A study published in 2008 revealed valuable pre-clinical evidence of Mebendazole in adrenocortical cancer8. Using human adrenocortical cancer cell line H295R in 6 week old mice they were able to test the effect of mebendazole on cancer cell line growth in-vitro. Mebendazole has strongly inhibited the growth of these H295R cancer cells at a concentration of 1 µm or greater, while having no effect on the normal fibroblasts. They also tested mebendazole in-vivo by having mice treated with Mebendazole 1 mg and 2 mg orally daily as well as a control equivalent. The anti-tumor activity of mebendazole was found to have significantly inhibit the growth of the established tumors at a dose of 1 mg orally daily; the 2 mg oral daily dose did not seem to provide very distinguishable differences the rate of tumor growth inhibition. The growth metastases inhibition was inhibited by up to 50% to 75% percent compared to the controls with the 1 mg and 2 mg doses, respectively. It is worth noting that in many of the studies the doses that are orally given to the mice are typically 1 mg to 2 mg daily, with many the mice weighing roughly 20 grams, this would equate to a human receiving 500 mg if they weighed 70 kg. Mebendazole is used at a dose of up to 500 mg for its use in roundworm parasitic infections in humans, so the rationale for the dose in mice is appropriate. Since the estimated human equivalent doses that are being tested in mice are showing this level of antitumor and metastatic inhibitory effect it begins to further confirm the broad spectrum of activity this antihelmintic has when used in more debilitating disease states. Metastasis is the main cause of death related to cancer, so taking into consideration that mebendazole inhibited metastasis formation of SW-13 human cancer cell lines in vitro and in vivo there lies more to uncover when looking at mebendazole for metastatic spread prevention and treatment.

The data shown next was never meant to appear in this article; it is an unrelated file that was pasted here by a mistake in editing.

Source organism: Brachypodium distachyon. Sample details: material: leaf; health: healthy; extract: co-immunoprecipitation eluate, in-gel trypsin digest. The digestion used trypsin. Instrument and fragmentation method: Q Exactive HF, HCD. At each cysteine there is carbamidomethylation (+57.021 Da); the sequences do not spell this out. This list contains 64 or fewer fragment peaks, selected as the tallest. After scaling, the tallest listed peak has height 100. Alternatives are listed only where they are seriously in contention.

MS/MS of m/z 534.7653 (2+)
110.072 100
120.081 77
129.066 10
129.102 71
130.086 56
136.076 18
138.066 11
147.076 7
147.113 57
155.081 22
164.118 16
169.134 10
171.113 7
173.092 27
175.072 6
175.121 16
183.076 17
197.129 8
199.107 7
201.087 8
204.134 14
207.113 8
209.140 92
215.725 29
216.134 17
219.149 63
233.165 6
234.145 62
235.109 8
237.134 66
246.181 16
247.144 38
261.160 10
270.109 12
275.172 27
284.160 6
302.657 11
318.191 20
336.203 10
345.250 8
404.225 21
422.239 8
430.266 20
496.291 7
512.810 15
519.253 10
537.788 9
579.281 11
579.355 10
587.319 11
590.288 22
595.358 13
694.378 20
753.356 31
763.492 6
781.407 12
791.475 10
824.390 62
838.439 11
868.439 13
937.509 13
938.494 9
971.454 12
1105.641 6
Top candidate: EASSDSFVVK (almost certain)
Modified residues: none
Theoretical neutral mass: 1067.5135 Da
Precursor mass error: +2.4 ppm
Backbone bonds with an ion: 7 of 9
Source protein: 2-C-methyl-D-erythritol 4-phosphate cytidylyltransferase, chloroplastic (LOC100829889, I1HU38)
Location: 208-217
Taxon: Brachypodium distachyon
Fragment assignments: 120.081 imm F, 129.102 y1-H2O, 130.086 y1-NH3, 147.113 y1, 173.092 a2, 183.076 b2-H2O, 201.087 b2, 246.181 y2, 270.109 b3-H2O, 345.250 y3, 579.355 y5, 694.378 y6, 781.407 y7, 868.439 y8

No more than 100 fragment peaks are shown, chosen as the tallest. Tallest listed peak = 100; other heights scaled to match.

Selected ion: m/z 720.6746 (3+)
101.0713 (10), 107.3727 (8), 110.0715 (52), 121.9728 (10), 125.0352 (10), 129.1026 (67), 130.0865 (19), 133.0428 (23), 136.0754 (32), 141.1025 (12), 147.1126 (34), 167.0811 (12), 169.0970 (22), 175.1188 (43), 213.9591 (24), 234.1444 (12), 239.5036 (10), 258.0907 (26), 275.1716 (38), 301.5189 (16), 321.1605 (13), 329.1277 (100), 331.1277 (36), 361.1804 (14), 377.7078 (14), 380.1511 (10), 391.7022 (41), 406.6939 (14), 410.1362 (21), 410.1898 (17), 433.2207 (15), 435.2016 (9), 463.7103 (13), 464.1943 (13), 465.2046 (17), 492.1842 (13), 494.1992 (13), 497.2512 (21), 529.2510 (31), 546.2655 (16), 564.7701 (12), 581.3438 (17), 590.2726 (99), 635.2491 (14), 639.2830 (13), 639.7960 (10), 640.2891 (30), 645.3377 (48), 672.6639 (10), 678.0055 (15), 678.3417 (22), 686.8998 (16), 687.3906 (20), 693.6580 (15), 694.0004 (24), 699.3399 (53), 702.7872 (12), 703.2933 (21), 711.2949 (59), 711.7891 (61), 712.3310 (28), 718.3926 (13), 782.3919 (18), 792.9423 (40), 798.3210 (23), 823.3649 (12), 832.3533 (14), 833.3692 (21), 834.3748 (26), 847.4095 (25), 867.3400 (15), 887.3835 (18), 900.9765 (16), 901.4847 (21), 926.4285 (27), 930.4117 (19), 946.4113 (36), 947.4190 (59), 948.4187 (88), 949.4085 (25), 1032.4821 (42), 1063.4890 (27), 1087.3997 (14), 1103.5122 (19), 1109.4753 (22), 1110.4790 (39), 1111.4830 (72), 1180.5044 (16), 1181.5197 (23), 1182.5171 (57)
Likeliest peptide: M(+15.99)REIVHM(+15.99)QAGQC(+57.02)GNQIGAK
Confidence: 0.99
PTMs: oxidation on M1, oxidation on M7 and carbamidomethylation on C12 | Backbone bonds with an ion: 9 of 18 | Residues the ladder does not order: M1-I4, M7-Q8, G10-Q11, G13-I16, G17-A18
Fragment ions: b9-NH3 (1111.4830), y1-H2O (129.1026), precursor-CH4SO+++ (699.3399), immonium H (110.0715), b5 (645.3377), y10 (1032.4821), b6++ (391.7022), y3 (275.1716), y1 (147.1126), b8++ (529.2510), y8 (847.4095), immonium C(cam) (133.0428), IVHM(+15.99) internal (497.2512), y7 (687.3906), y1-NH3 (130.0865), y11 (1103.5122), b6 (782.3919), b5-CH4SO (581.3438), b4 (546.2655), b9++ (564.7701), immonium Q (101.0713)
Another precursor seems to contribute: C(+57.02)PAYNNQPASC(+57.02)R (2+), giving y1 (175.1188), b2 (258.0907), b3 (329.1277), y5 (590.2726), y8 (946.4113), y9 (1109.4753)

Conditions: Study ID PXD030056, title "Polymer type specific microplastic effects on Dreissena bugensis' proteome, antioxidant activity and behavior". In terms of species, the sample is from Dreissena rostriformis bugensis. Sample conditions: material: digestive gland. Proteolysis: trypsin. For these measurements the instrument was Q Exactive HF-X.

In 2013 a study was conducted to evaluate the in-vitro effect in chemoresistant breast cancer cell lines (SKBr-3)9,13. The purpose of this study was to look at the effect of the chemotherapy agent gemcitabine combined with a benzimidazole (albendazole, flubendazole, and mebendazole) compared to gemcitabine alone in regards to anti-neoplastic activity. The study found that mebendazole was the most cytotoxic of the antihelmintic agents by producing cytotoxic activity by reducing cell survival by up to 63.1% with a concentration dose of 0.5 µm.
It is important to be aware that no clinical trials in humans have been completed to date evaluating mebendazole’s role in cancer, however there are a few ongoing phase 1 trials that are estimated to be completed in 2020 10. Although the human data is lacking case reports do add value when looking at the total clinical picture potential of mebendazole.
In 2011 there was a case report of an individual who had adrenocortical cancer who had tried and failed multiple systemic therapies.11 The patient was seeing continued disease progression on 5-FU, bevacizumab, streptozotocin, and irradiation therapy. The patient subsequently tried the human approved dose of mebendazole 100 mg PO twice daily and did not have disease progression for 19 months, and did see some regression in the metastases. Unfortunately, the patient began to see progression return after 2 years of starting on the monotherapy of mebendazole.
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A second case report published in 2013 regarding mebendazole’s role in metastatic colon cancer12. The patient had metastatic spread to multiple sites including the liver and lungs. Similar to the previous case report in 2011, the patient received mebendazole 100 mg orally twice daily which is the antihelmintic treatment approved dose. Following 6 weeks of mebendazole treatment, a CT scan revealed that the colon cancer had resulted in almost complete remission in the metastatic lesions in the lungs and partial remission of metastatic lesions in their liver.